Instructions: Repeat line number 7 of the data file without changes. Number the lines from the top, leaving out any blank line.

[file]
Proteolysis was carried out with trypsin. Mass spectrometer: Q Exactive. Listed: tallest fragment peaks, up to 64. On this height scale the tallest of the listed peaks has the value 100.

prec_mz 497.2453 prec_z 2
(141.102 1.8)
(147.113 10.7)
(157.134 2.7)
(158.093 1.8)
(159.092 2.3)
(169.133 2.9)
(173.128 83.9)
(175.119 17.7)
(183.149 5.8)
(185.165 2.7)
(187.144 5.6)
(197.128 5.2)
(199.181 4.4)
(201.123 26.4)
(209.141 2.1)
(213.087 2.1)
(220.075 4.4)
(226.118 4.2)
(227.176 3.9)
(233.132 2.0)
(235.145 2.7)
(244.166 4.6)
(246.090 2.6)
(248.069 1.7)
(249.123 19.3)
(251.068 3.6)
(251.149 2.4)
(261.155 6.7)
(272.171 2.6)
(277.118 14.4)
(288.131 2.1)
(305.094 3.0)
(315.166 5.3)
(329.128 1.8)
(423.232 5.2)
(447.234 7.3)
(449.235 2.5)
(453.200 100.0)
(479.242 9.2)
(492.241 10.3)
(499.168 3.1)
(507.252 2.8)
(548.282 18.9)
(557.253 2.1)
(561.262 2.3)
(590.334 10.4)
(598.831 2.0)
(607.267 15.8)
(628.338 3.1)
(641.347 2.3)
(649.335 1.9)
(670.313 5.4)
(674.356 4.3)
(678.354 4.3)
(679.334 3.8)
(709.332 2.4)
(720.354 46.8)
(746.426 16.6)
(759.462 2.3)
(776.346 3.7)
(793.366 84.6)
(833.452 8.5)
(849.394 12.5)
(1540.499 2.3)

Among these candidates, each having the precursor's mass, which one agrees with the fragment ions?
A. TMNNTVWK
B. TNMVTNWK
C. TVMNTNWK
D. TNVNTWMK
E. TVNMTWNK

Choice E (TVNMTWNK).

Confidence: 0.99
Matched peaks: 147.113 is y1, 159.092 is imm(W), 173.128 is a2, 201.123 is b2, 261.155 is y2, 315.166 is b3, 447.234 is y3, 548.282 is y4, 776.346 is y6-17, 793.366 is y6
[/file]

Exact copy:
(159.092 2.3)